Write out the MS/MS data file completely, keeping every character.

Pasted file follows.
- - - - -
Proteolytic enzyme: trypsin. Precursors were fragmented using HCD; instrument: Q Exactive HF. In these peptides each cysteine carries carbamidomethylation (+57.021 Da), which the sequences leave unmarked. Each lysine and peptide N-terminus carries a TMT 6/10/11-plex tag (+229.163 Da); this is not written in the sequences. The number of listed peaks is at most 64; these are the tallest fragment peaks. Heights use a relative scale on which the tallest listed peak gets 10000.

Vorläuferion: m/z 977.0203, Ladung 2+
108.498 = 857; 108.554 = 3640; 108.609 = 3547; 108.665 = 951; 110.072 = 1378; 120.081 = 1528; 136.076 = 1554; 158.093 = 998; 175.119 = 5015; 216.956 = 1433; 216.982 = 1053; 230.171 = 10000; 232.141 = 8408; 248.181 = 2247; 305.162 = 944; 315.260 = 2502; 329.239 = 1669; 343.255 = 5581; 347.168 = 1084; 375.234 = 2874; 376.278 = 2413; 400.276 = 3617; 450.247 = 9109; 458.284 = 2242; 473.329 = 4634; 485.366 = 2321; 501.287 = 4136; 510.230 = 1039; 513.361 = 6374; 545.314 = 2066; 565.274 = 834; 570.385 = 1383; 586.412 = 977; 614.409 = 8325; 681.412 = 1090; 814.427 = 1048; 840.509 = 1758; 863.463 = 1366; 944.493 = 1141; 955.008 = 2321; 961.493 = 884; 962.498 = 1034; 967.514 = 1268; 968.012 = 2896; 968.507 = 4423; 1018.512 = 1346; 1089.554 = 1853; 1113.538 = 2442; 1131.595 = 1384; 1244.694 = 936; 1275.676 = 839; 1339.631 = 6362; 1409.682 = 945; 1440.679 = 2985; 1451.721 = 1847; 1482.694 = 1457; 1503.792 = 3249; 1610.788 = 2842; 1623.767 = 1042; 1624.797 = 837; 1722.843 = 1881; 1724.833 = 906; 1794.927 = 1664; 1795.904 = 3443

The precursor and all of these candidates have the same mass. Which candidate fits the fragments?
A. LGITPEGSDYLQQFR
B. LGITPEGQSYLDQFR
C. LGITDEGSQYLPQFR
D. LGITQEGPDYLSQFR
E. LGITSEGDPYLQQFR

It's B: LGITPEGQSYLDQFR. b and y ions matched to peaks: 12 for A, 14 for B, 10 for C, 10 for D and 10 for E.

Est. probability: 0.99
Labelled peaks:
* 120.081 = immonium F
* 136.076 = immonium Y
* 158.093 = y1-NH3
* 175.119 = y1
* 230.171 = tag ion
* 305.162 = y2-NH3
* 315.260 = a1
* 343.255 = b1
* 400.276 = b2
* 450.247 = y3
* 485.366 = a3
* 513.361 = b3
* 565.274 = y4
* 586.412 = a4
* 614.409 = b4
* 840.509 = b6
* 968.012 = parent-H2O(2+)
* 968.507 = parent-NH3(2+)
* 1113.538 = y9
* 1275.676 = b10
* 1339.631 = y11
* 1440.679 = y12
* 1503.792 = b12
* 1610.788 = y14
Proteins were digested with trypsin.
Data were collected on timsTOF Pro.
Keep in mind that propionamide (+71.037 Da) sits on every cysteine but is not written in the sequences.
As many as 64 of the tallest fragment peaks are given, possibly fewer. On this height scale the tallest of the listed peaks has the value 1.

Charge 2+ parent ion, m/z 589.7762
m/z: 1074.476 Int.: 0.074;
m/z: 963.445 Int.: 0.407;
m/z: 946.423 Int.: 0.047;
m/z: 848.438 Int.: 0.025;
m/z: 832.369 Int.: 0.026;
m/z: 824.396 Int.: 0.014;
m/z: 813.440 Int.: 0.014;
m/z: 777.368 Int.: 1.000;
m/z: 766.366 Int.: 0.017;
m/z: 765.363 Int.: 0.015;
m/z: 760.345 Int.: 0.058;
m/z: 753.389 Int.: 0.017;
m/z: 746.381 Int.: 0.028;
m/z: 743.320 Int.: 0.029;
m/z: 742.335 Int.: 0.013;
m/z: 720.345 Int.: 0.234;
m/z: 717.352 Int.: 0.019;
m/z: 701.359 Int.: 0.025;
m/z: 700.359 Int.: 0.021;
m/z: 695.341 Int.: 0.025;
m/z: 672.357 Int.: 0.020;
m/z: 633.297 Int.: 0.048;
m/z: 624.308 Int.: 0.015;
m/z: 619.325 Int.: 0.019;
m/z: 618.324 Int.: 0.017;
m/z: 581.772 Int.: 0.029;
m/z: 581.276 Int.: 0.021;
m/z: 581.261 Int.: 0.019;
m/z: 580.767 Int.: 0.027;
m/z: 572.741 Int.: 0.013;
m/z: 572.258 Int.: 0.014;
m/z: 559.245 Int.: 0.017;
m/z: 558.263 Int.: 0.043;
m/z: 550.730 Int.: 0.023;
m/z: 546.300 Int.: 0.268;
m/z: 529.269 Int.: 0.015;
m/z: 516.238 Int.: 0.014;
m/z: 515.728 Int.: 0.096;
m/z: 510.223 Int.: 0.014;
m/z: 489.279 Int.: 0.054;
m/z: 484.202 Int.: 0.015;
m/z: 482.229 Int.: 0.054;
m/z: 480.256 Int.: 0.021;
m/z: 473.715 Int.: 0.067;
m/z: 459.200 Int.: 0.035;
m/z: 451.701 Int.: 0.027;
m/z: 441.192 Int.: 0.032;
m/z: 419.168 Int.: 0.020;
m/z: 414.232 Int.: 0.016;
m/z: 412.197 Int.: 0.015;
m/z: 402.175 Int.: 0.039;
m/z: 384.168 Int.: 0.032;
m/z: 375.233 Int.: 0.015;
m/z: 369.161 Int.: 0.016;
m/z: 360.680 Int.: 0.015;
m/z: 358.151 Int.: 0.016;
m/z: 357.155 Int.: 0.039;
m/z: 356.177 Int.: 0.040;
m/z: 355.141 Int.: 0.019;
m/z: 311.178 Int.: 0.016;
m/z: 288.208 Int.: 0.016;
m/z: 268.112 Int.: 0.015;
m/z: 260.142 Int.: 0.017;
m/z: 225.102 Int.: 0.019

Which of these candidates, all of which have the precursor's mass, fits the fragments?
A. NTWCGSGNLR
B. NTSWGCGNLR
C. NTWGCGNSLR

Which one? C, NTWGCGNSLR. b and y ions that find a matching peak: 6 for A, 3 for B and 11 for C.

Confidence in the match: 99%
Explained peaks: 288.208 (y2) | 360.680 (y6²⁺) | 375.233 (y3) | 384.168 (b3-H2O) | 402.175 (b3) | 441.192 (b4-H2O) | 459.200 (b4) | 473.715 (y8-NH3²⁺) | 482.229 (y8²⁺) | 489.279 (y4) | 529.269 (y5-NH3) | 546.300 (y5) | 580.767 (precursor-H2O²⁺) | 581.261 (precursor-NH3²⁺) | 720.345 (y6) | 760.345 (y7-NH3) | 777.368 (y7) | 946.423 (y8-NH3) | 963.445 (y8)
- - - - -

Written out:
Proteolytic enzyme: trypsin. Precursors were fragmented using HCD; instrument: Q Exactive HF. In these peptides each cysteine carries carbamidomethylation (+57.021 Da), which the sequences leave unmarked. Each lysine and peptide N-terminus carries a TMT 6/10/11-plex tag (+229.163 Da); this is not written in the sequences. The number of listed peaks is at most 64; these are the tallest fragment peaks. Heights use a relative scale on which the tallest listed peak gets 10000.

Vorläuferion: m/z 977.0203, Ladung 2+
108.498 = 857; 108.554 = 3640; 108.609 = 3547; 108.665 = 951; 110.072 = 1378; 120.081 = 1528; 136.076 = 1554; 158.093 = 998; 175.119 = 5015; 216.956 = 1433; 216.982 = 1053; 230.171 = 10000; 232.141 = 8408; 248.181 = 2247; 305.162 = 944; 315.260 = 2502; 329.239 = 1669; 343.255 = 5581; 347.168 = 1084; 375.234 = 2874; 376.278 = 2413; 400.276 = 3617; 450.247 = 9109; 458.284 = 2242; 473.329 = 4634; 485.366 = 2321; 501.287 = 4136; 510.230 = 1039; 513.361 = 6374; 545.314 = 2066; 565.274 = 834; 570.385 = 1383; 586.412 = 977; 614.409 = 8325; 681.412 = 1090; 814.427 = 1048; 840.509 = 1758; 863.463 = 1366; 944.493 = 1141; 955.008 = 2321; 961.493 = 884; 962.498 = 1034; 967.514 = 1268; 968.012 = 2896; 968.507 = 4423; 1018.512 = 1346; 1089.554 = 1853; 1113.538 = 2442; 1131.595 = 1384; 1244.694 = 936; 1275.676 = 839; 1339.631 = 6362; 1409.682 = 945; 1440.679 = 2985; 1451.721 = 1847; 1482.694 = 1457; 1503.792 = 3249; 1610.788 = 2842; 1623.767 = 1042; 1624.797 = 837; 1722.843 = 1881; 1724.833 = 906; 1794.927 = 1664; 1795.904 = 3443

The precursor and all of these candidates have the same mass. Which candidate fits the fragments?
A. LGITPEGSDYLQQFR
B. LGITPEGQSYLDQFR
C. LGITDEGSQYLPQFR
D. LGITQEGPDYLSQFR
E. LGITSEGDPYLQQFR

It's B: LGITPEGQSYLDQFR. b and y ions matched to peaks: 12 for A, 14 for B, 10 for C, 10 for D and 10 for E.

Est. probability: 0.99
Labelled peaks:
* 120.081 = immonium F
* 136.076 = immonium Y
* 158.093 = y1-NH3
* 175.119 = y1
* 230.171 = tag ion
* 305.162 = y2-NH3
* 315.260 = a1
* 343.255 = b1
* 400.276 = b2
* 450.247 = y3
* 485.366 = a3
* 513.361 = b3
* 565.274 = y4
* 586.412 = a4
* 614.409 = b4
* 840.509 = b6
* 968.012 = parent-H2O(2+)
* 968.507 = parent-NH3(2+)
* 1113.538 = y9
* 1275.676 = b10
* 1339.631 = y11
* 1440.679 = y12
* 1503.792 = b12
* 1610.788 = y14
Proteins were digested with trypsin.
Data were collected on timsTOF Pro.
Keep in mind that propionamide (+71.037 Da) sits on every cysteine but is not written in the sequences.
As many as 64 of the tallest fragment peaks are given, possibly fewer. On this height scale the tallest of the listed peaks has the value 1.

Charge 2+ parent ion, m/z 589.7762
m/z: 1074.476 Int.: 0.074;
m/z: 963.445 Int.: 0.407;
m/z: 946.423 Int.: 0.047;
m/z: 848.438 Int.: 0.025;
m/z: 832.369 Int.: 0.026;
m/z: 824.396 Int.: 0.014;
m/z: 813.440 Int.: 0.014;
m/z: 777.368 Int.: 1.000;
m/z: 766.366 Int.: 0.017;
m/z: 765.363 Int.: 0.015;
m/z: 760.345 Int.: 0.058;
m/z: 753.389 Int.: 0.017;
m/z: 746.381 Int.: 0.028;
m/z: 743.320 Int.: 0.029;
m/z: 742.335 Int.: 0.013;
m/z: 720.345 Int.: 0.234;
m/z: 717.352 Int.: 0.019;
m/z: 701.359 Int.: 0.025;
m/z: 700.359 Int.: 0.021;
m/z: 695.341 Int.: 0.025;
m/z: 672.357 Int.: 0.020;
m/z: 633.297 Int.: 0.048;
m/z: 624.308 Int.: 0.015;
m/z: 619.325 Int.: 0.019;
m/z: 618.324 Int.: 0.017;
m/z: 581.772 Int.: 0.029;
m/z: 581.276 Int.: 0.021;
m/z: 581.261 Int.: 0.019;
m/z: 580.767 Int.: 0.027;
m/z: 572.741 Int.: 0.013;
m/z: 572.258 Int.: 0.014;
m/z: 559.245 Int.: 0.017;
m/z: 558.263 Int.: 0.043;
m/z: 550.730 Int.: 0.023;
m/z: 546.300 Int.: 0.268;
m/z: 529.269 Int.: 0.015;
m/z: 516.238 Int.: 0.014;
m/z: 515.728 Int.: 0.096;
m/z: 510.223 Int.: 0.014;
m/z: 489.279 Int.: 0.054;
m/z: 484.202 Int.: 0.015;
m/z: 482.229 Int.: 0.054;
m/z: 480.256 Int.: 0.021;
m/z: 473.715 Int.: 0.067;
m/z: 459.200 Int.: 0.035;
m/z: 451.701 Int.: 0.027;
m/z: 441.192 Int.: 0.032;
m/z: 419.168 Int.: 0.020;
m/z: 414.232 Int.: 0.016;
m/z: 412.197 Int.: 0.015;
m/z: 402.175 Int.: 0.039;
m/z: 384.168 Int.: 0.032;
m/z: 375.233 Int.: 0.015;
m/z: 369.161 Int.: 0.016;
m/z: 360.680 Int.: 0.015;
m/z: 358.151 Int.: 0.016;
m/z: 357.155 Int.: 0.039;
m/z: 356.177 Int.: 0.040;
m/z: 355.141 Int.: 0.019;
m/z: 311.178 Int.: 0.016;
m/z: 288.208 Int.: 0.016;
m/z: 268.112 Int.: 0.015;
m/z: 260.142 Int.: 0.017;
m/z: 225.102 Int.: 0.019

Which of these candidates, all of which have the precursor's mass, fits the fragments?
A. NTWCGSGNLR
B. NTSWGCGNLR
C. NTWGCGNSLR

Which one? C, NTWGCGNSLR. b and y ions that find a matching peak: 6 for A, 3 for B and 11 for C.

Confidence in the match: 99%
Explained peaks: 288.208 (y2) | 360.680 (y6²⁺) | 375.233 (y3) | 384.168 (b3-H2O) | 402.175 (b3) | 441.192 (b4-H2O) | 459.200 (b4) | 473.715 (y8-NH3²⁺) | 482.229 (y8²⁺) | 489.279 (y4) | 529.269 (y5-NH3) | 546.300 (y5) | 580.767 (precursor-H2O²⁺) | 581.261 (precursor-NH3²⁺) | 720.345 (y6) | 760.345 (y7-NH3) | 777.368 (y7) | 946.423 (y8-NH3) | 963.445 (y8)